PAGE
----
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Adventure Travel 2007:
Greenland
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Adventure Guide: Exploring Greenland's Ice Cap
Text by Paul Bennett

Featuring the only permanent ice cap in the Northern Hemisphere and a rugged, desolate coast that makes Alaska look like the Jersey Shore, Greenland is a wilderness unlike any on Earth. Iceberg-filled fjords make for breathtaking sea kayaking trips, and traditional dog-sledging tours offer a chance to travel back in time several centuries. In the middle of it all is the ice cap—a mile-thick cake of solid H20 dating to the last ice age and skiable from coast-to-coast.

Satellite Tour:
Complete Meltdown

Get a global perspective on the rising temperatures with NASA's "Tour of the Cryosphere," a satellite-data animation that soars from Pole to Pole.

Watch the tour >>


Kangerlussuaq
This former Cold War U.S. Air Force base is Greenland's point of entry. But don't pass through without taking a look around: The ice cap is just a 16-mile mountain biking trip away. Kangerlussuaq Tourism rents bikes ($17 a day; www.kangtour.gl). Kim Peterson of Arctic Caving Adventure (kimmp@greennet.gl) has gotten as close to the dangerous "moulins" (ice tunnels) along the edge of the ice cap as anyone. The best time for her customized trips to view them is in late summer (September), after the melting stops but before the heavy snows hit. Greenland Travel organizes a 21-day seasonal hike from Kangerlussuaq to the coast on the hundred-mile (161-kilometer) Sisimiut Trail ($1,700; www.greenlandtravel.dk).
 
Icebergs
Declared a UNESCO World Heritage site in 2004, the Jakobshavn Icefjord, near the fishing village of Ilulissat, is considered one of the most beautiful places in all of Greenland—with 37 miles (60 kilometers) of icebergs, some as large as Manhattan. Greenland Tours' Elke Meissner, based in Ilulissat, arranges boat trips to the fjord ($69; www.greenland-guide.gl/gtem) and hotel rooms in town ($60). Travelers with a few more Danish kroner (about a thousand dollars' worth) can hop a helicopter with Air Greenland (www.airgreenland.gl) out to the ice cap and the ablation zone, where the ice begins breaking apart and falling into the fjord.
 
Cap Crossings
To cross the ice from coast-to-coast on skis, you'll need at least a month's vacation time and a love of empty spaces. New Zealand-based Adventure Consultants runs a yearly expedition in May ($11,750 for a 34-day trip; www.adventureconsultants.co.nz). Do-it-yourselfers must have their expeditions approved by the Danish Polar Center (www.dpc.dk), which tracks groups. The best routes run east to west, from Tasiilaq to Kangerlussuaq. Air Alpha (www.airalpha.com) runs helicopters from both ends to get expeditions beyond the crevasse-riddled edge.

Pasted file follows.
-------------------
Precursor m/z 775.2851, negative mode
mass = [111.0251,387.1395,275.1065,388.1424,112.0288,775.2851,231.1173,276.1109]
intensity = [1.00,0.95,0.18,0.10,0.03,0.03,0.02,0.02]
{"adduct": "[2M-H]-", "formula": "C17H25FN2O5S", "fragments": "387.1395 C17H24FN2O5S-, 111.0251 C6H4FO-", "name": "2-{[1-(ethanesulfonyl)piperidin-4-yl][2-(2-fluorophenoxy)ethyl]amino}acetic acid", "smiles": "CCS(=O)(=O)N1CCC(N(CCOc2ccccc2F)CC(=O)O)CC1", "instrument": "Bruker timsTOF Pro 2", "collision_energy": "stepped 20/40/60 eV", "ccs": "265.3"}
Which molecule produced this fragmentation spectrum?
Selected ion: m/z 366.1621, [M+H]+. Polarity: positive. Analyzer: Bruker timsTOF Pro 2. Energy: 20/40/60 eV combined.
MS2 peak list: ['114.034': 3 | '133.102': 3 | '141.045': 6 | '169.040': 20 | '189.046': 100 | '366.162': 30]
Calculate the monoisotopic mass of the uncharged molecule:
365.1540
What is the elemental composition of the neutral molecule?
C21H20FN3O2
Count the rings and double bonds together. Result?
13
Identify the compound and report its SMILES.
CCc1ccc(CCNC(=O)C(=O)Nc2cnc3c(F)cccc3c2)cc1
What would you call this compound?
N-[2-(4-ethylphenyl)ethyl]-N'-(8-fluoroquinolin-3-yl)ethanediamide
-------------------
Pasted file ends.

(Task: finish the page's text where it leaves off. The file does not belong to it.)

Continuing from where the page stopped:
Kayaking
There are limitless opportunities for multiday kayaking trips, beginning from Aasiaat at the mouth of Disko Bay. The Aasiaat Tourist Service has a shed full of equipment near the waterfront and can arrange local guides ($1,000 for three days; www.disko.gl). Or hook up with champion kayaker Mikael Jacobsen, who is intimately familiar with the area, speaks fluent English, and organizes custom trips in his own hand-built Greenlandic kayaks (guldsmeden@greennet.gl).
 
Heli-skiing
Increased snowfall has opened the jagged peaks of Maniitsoq Island, off the southwest coast, to heli-skiing. (Bill Gates is rumored to have skied here.)Greenland Heli Skiing runs weeklong trips from the town of Kangaamiut ($11,409; www.greenlandheliskiing.com).
 
Dog Sledging
Few activities are more authentic to Greenland than lashing some dogs to a rickety sledge and bounding across the sea ice. Qaanaaq (or Thule, as most people know it), one of the northernmost towns in Greenland, is the ideal starting spot. Contact the Qaanaaq Tourist Office Thule (www.turistqaanaaq.gl).
 
Getting There
Air Greenland (www.airgreenland.gl) will start direct service to Kangerlussuaq from Baltimore/Washington International in April 2007. Until then, travelers from the U.S. can route through Copenhagen, which Air Greenland serves every day ($450).

Read feature article "Greenland When It's Hot" >>




Cover: Adventure magazine

Our November 2006 issue features the best new adventure travel trips; an exclusive look inside Iran; a Greenland global warming report; backcountry spas; digital cameras; travel Web sites; weekend getaways; and more.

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